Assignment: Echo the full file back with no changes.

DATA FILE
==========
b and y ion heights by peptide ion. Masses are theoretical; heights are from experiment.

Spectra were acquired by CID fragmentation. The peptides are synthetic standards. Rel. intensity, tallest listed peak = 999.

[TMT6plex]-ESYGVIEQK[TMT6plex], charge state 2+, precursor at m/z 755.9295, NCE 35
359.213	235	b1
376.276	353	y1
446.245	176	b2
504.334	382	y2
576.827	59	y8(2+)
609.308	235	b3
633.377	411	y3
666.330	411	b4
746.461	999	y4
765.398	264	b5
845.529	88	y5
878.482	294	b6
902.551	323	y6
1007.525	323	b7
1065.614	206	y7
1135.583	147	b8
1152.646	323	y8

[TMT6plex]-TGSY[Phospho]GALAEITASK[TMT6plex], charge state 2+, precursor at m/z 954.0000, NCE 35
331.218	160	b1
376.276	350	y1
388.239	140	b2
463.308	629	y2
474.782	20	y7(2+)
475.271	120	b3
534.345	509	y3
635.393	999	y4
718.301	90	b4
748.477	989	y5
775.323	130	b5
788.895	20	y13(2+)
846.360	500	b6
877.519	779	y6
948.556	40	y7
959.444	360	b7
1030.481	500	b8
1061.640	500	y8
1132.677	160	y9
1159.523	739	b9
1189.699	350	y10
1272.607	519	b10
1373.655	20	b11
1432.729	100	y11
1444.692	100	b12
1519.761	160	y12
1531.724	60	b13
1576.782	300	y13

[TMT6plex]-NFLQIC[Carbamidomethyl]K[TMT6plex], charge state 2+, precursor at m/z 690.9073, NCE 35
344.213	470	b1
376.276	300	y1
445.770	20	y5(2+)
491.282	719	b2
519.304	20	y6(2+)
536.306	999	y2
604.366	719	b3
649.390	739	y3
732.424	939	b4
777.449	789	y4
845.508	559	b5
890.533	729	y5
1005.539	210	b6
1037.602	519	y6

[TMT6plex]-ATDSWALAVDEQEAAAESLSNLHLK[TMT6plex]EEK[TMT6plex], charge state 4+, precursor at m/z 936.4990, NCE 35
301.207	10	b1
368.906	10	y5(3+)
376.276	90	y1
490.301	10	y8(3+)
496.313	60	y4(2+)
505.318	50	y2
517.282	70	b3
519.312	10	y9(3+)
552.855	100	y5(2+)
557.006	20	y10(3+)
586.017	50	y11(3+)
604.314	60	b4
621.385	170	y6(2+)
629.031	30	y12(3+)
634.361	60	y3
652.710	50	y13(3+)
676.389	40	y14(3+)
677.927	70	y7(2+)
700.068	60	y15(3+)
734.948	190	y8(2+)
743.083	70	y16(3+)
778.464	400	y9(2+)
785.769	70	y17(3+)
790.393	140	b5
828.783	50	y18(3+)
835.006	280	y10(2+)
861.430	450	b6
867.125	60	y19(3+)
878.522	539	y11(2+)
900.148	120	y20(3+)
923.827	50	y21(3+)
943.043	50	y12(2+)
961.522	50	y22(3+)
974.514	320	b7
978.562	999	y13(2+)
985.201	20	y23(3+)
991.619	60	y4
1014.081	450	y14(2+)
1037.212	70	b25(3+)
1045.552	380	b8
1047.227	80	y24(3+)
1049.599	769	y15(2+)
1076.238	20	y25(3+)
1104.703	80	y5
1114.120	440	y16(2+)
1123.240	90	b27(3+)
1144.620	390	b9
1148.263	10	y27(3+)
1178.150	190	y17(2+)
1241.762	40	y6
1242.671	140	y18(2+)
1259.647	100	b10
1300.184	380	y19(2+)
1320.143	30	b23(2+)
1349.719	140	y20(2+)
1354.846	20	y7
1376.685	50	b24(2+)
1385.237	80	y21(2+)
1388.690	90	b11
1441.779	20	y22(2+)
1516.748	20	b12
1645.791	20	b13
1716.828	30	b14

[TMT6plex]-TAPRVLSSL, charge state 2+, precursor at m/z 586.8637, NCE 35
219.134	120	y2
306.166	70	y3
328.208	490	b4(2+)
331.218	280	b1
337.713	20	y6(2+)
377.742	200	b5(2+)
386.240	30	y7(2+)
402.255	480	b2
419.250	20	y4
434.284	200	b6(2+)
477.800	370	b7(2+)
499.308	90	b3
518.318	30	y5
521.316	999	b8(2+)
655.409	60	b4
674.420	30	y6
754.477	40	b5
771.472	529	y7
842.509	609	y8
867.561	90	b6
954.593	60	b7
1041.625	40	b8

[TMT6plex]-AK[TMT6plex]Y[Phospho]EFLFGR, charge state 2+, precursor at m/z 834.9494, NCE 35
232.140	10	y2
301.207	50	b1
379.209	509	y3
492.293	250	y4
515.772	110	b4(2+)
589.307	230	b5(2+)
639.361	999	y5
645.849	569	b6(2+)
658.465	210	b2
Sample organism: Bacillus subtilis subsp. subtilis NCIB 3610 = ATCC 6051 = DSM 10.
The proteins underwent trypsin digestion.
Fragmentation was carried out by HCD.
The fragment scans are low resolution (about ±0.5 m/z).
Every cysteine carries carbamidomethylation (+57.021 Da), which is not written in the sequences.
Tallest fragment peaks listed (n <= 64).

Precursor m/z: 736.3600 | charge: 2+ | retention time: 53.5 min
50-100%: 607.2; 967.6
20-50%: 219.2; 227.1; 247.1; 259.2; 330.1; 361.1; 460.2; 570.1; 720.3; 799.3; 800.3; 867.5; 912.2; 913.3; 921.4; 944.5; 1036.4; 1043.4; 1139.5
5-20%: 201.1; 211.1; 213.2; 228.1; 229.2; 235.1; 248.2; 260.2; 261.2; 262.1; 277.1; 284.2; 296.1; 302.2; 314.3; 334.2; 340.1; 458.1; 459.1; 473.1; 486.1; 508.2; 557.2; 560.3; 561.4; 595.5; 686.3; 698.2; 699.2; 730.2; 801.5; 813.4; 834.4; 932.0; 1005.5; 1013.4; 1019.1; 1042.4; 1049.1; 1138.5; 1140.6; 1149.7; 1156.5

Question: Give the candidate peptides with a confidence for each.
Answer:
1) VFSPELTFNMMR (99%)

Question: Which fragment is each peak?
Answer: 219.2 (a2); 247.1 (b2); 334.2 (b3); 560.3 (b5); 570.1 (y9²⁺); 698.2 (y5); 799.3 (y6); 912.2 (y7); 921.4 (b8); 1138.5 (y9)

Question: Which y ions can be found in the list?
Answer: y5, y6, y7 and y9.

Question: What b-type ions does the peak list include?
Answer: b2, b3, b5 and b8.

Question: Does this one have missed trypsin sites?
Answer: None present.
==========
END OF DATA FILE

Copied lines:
b and y ion heights by peptide ion. Masses are theoretical; heights are from experiment.

Spectra were acquired by CID fragmentation. The peptides are synthetic standards. Rel. intensity, tallest listed peak = 999.

[TMT6plex]-ESYGVIEQK[TMT6plex], charge state 2+, precursor at m/z 755.9295, NCE 35
359.213	235	b1
376.276	353	y1
446.245	176	b2
504.334	382	y2
576.827	59	y8(2+)
609.308	235	b3
633.377	411	y3
666.330	411	b4
746.461	999	y4
765.398	264	b5
845.529	88	y5
878.482	294	b6
902.551	323	y6
1007.525	323	b7
1065.614	206	y7
1135.583	147	b8
1152.646	323	y8

[TMT6plex]-TGSY[Phospho]GALAEITASK[TMT6plex], charge state 2+, precursor at m/z 954.0000, NCE 35
331.218	160	b1
376.276	350	y1
388.239	140	b2
463.308	629	y2
474.782	20	y7(2+)
475.271	120	b3
534.345	509	y3
635.393	999	y4
718.301	90	b4
748.477	989	y5
775.323	130	b5
788.895	20	y13(2+)
846.360	500	b6
877.519	779	y6
948.556	40	y7
959.444	360	b7
1030.481	500	b8
1061.640	500	y8
1132.677	160	y9
1159.523	739	b9
1189.699	350	y10
1272.607	519	b10
1373.655	20	b11
1432.729	100	y11
1444.692	100	b12
1519.761	160	y12
1531.724	60	b13
1576.782	300	y13

[TMT6plex]-NFLQIC[Carbamidomethyl]K[TMT6plex], charge state 2+, precursor at m/z 690.9073, NCE 35
344.213	470	b1
376.276	300	y1
445.770	20	y5(2+)
491.282	719	b2
519.304	20	y6(2+)
536.306	999	y2
604.366	719	b3
649.390	739	y3
732.424	939	b4
777.449	789	y4
845.508	559	b5
890.533	729	y5
1005.539	210	b6
1037.602	519	y6

[TMT6plex]-ATDSWALAVDEQEAAAESLSNLHLK[TMT6plex]EEK[TMT6plex], charge state 4+, precursor at m/z 936.4990, NCE 35
301.207	10	b1
368.906	10	y5(3+)
376.276	90	y1
490.301	10	y8(3+)
496.313	60	y4(2+)
505.318	50	y2
517.282	70	b3
519.312	10	y9(3+)
552.855	100	y5(2+)
557.006	20	y10(3+)
586.017	50	y11(3+)
604.314	60	b4
621.385	170	y6(2+)
629.031	30	y12(3+)
634.361	60	y3
652.710	50	y13(3+)
676.389	40	y14(3+)
677.927	70	y7(2+)
700.068	60	y15(3+)
734.948	190	y8(2+)
743.083	70	y16(3+)
778.464	400	y9(2+)
785.769	70	y17(3+)
790.393	140	b5
828.783	50	y18(3+)
835.006	280	y10(2+)
861.430	450	b6
867.125	60	y19(3+)
878.522	539	y11(2+)
900.148	120	y20(3+)
923.827	50	y21(3+)
943.043	50	y12(2+)
961.522	50	y22(3+)
974.514	320	b7
978.562	999	y13(2+)
985.201	20	y23(3+)
991.619	60	y4
1014.081	450	y14(2+)
1037.212	70	b25(3+)
1045.552	380	b8
1047.227	80	y24(3+)
1049.599	769	y15(2+)
1076.238	20	y25(3+)
1104.703	80	y5
1114.120	440	y16(2+)
1123.240	90	b27(3+)
1144.620	390	b9
1148.263	10	y27(3+)
1178.150	190	y17(2+)
1241.762	40	y6
1242.671	140	y18(2+)
1259.647	100	b10
1300.184	380	y19(2+)
1320.143	30	b23(2+)
1349.719	140	y20(2+)
1354.846	20	y7
1376.685	50	b24(2+)
1385.237	80	y21(2+)
1388.690	90	b11
1441.779	20	y22(2+)
1516.748	20	b12
1645.791	20	b13
1716.828	30	b14

[TMT6plex]-TAPRVLSSL, charge state 2+, precursor at m/z 586.8637, NCE 35
219.134	120	y2
306.166	70	y3
328.208	490	b4(2+)
331.218	280	b1
337.713	20	y6(2+)
377.742	200	b5(2+)
386.240	30	y7(2+)
402.255	480	b2
419.250	20	y4
434.284	200	b6(2+)
477.800	370	b7(2+)
499.308	90	b3
518.318	30	y5
521.316	999	b8(2+)
655.409	60	b4
674.420	30	y6
754.477	40	b5
771.472	529	y7
842.509	609	y8
867.561	90	b6
954.593	60	b7
1041.625	40	b8

[TMT6plex]-AK[TMT6plex]Y[Phospho]EFLFGR, charge state 2+, precursor at m/z 834.9494, NCE 35
232.140	10	y2
301.207	50	b1
379.209	509	y3
492.293	250	y4
515.772	110	b4(2+)
589.307	230	b5(2+)
639.361	999	y5
645.849	569	b6(2+)
658.465	210	b2
Sample organism: Bacillus subtilis subsp. subtilis NCIB 3610 = ATCC 6051 = DSM 10.
The proteins underwent trypsin digestion.
Fragmentation was carried out by HCD.
The fragment scans are low resolution (about ±0.5 m/z).
Every cysteine carries carbamidomethylation (+57.021 Da), which is not written in the sequences.
Tallest fragment peaks listed (n <= 64).

Precursor m/z: 736.3600 | charge: 2+ | retention time: 53.5 min
50-100%: 607.2; 967.6
20-50%: 219.2; 227.1; 247.1; 259.2; 330.1; 361.1; 460.2; 570.1; 720.3; 799.3; 800.3; 867.5; 912.2; 913.3; 921.4; 944.5; 1036.4; 1043.4; 1139.5
5-20%: 201.1; 211.1; 213.2; 228.1; 229.2; 235.1; 248.2; 260.2; 261.2; 262.1; 277.1; 284.2; 296.1; 302.2; 314.3; 334.2; 340.1; 458.1; 459.1; 473.1; 486.1; 508.2; 557.2; 560.3; 561.4; 595.5; 686.3; 698.2; 699.2; 730.2; 801.5; 813.4; 834.4; 932.0; 1005.5; 1013.4; 1019.1; 1042.4; 1049.1; 1138.5; 1140.6; 1149.7; 1156.5

Question: Give the candidate peptides with a confidence for each.
Answer:
1) VFSPELTFNMMR (99%)

Question: Which fragment is each peak?
Answer: 219.2 (a2); 247.1 (b2); 334.2 (b3); 560.3 (b5); 570.1 (y9²⁺); 698.2 (y5); 799.3 (y6); 912.2 (y7); 921.4 (b8); 1138.5 (y9)

Question: Which y ions can be found in the list?
Answer: y5, y6, y7 and y9.

Question: What b-type ions does the peak list include?
Answer: b2, b3, b5 and b8.

Question: Does this one have missed trypsin sites?
Answer: None present.